Survey asserts security may be increasingly top of mind, but many organizations are unsatisfied with their current footing on that front.

Joao-Pierre S. Ruth, Senior Writer

September 3, 2020

4 Min Read

According to the results of a recent survey, some enterprises are trying to catch up and increase security integration in their development cycle and cloud adoption plans. The report on the State of Modern Applications in the Enterprise shows that 78% of respondents listed integration of security into more IT projects and operations as a key priority, ranked third behind meeting business needs faster and delivering greater quality software more quickly.

The survey, administered in April by Hanover Research and commissioned by cloud soluttions provider Ahead, gathered responses from more than 300 IT decision makers at US-based companies with at least 1,000 employees. Requirements to be counted among respondents included having input on IT spending, focusing on application development, and working in IT, product management, or development.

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Though the notion of DevSecOps continues to gain momentum, Ahead’s Tim Curless, chief architect, there can be a need to extend an olive branch on behalf of security within some organizations. There can be breakdowns in working with security, he says, in companies with some stakeholders reluctant to make security part of development plans. “They have this fear of involving them based on historical impediments and slowness that it causes,” Curless says.

Staffing for security also can be an issue with organizations, whether it means trying to train up current employees or recruiting such expertise. Curless says some organizations may have relatively small security teams and not see a way to embed them into other parts of operation.

These and other reasons have contributed to security being regarded as something of an impediment in the development cycle, says Steve Pydyn, Ahead’s solutions architect. “Security is often seen as a cost center or not worth its money until it’s a little bit too late.” In other words, the value of secrurity is often not felt until after an incident occurs that demonstrates why it is necessary. If handled carefully right, he says security can be a seamless element throughout the lifecycle.

Part of changing perspectives, Pydyn says, includes showing leadership within organizations that security is an important asset. The strategy should also ensure developers have time budgeted for security activities and make sure that they invest in programs that demonstrate this importance., he says. “A lot of times, security is seen as a speed bump instead of as a guardrail where security should exist to facilitate the business and not a separate process.”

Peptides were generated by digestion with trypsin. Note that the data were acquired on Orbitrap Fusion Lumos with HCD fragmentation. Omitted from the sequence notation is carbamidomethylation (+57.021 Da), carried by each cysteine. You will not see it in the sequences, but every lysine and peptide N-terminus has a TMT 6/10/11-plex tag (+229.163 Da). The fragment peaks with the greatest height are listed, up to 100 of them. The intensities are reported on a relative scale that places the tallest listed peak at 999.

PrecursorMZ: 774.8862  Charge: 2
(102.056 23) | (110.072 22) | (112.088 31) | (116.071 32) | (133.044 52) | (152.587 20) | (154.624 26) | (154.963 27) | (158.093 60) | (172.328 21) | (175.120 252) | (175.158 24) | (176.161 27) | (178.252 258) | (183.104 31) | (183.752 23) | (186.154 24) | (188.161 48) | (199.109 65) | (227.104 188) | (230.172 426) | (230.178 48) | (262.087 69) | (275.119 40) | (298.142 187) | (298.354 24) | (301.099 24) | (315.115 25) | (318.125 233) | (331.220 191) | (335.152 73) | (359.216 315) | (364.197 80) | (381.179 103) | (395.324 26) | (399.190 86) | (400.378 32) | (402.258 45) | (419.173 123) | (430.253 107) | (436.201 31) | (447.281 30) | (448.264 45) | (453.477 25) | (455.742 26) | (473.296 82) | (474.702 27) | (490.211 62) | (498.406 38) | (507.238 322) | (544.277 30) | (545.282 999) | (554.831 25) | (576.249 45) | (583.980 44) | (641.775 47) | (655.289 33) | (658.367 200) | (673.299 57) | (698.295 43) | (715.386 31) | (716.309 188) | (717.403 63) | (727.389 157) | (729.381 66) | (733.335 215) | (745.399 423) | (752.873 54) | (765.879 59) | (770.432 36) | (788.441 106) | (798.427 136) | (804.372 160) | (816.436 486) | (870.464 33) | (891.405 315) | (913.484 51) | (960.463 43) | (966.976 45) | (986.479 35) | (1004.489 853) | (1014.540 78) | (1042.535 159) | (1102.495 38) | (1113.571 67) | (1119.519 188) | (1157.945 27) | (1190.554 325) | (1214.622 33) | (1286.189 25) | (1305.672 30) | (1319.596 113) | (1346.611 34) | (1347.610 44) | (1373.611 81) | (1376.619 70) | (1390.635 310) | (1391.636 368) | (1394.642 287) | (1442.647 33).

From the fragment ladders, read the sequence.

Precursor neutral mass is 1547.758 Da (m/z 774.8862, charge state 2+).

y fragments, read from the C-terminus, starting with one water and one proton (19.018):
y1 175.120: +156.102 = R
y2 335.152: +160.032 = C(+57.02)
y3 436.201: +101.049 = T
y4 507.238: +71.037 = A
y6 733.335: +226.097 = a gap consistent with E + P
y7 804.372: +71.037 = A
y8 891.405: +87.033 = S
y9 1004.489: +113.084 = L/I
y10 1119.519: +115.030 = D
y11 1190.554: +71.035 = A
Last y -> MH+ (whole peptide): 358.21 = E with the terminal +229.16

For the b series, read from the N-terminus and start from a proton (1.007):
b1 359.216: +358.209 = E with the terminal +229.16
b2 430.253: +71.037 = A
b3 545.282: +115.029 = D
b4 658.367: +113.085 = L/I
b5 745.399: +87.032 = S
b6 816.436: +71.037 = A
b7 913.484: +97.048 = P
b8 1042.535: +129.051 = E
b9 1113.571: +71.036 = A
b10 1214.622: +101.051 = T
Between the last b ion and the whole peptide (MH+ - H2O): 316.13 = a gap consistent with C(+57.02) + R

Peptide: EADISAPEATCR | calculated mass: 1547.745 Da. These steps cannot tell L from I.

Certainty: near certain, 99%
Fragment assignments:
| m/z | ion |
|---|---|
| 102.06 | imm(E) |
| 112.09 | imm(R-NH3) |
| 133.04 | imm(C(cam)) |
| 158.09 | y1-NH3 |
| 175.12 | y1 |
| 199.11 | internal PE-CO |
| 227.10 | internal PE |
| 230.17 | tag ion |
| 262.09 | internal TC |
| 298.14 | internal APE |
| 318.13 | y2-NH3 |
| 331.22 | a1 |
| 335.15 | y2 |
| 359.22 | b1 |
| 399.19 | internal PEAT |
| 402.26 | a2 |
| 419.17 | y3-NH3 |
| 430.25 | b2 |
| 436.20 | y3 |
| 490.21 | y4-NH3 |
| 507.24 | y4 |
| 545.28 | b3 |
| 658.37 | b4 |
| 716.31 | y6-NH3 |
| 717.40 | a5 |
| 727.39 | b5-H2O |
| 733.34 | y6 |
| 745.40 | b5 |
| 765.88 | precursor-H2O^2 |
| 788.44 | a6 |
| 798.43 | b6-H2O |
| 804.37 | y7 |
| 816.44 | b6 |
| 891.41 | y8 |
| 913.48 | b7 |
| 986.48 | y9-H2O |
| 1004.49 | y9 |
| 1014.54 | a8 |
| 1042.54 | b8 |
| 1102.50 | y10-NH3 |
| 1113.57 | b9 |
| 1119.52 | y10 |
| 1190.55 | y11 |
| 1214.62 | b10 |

With many organizations focused on continuous integration, Curless says security can become an afterthought during transformation as companies put an emphasis on tools and processes around static and dynamic analysis.

The route organizations choose to leverage the cloud can also affect short-term and long-term outcomes of their strategy. Curless says the lift and shift approach can be a way for organizations to say they are getting onboard with the cloud but that can overlook opportunities for different approaches, such as going cloud native. “Lift and shift can be costly and does not change the positions of applications and how they are used,” he says.

There are nuances to moving to the cloud that Pydyn says should not be ignored. “Businesses should stop looking at applications that are lifted and shifted into the cloud as the same applications,” he says. It is not an efficient economic model to run the same application in the cloud,” he says. Moving a monolithic legacy application to the cloud with little functional change ignores aspects such as microservice architectures and cloud-native platforms that can better take advantage of the medium. Another aspect to consider is visibility into the application stack, Pydyn says, because through lift and shift, legacy apps can become rather opaque. They still might get the job done, but it leaves certain potential unrealized that might have be beneficial. “If a legacy app gets broken down into components and they introduce security or audit stages in the development of the pillars within the application, it weaves security more deeply into it,” he says.

For more content on security and DevOps, follow up with these stories:

Cloud Threat Report Shows Need for Consistent DevSecOps

How Continuous Intelligence Enhances Observability in DevOps

The Search for a Plan to Bolster DevSecOps Against Attacks

Q&A: Denim Group CTO on DevSecOps and Resolving Disconnect

About the Author(s)

Joao-Pierre S. Ruth

Senior Writer

Joao-Pierre S. Ruth has spent his career immersed in business and technology journalism first covering local industries in New Jersey, later as the New York editor for Xconomy delving into the city's tech startup community, and then as a freelancer for such outlets as TheStreet, Investopedia, and Street Fight. Joao-Pierre earned his bachelor's in English from Rutgers University. Follow him on Twitter: @jpruth.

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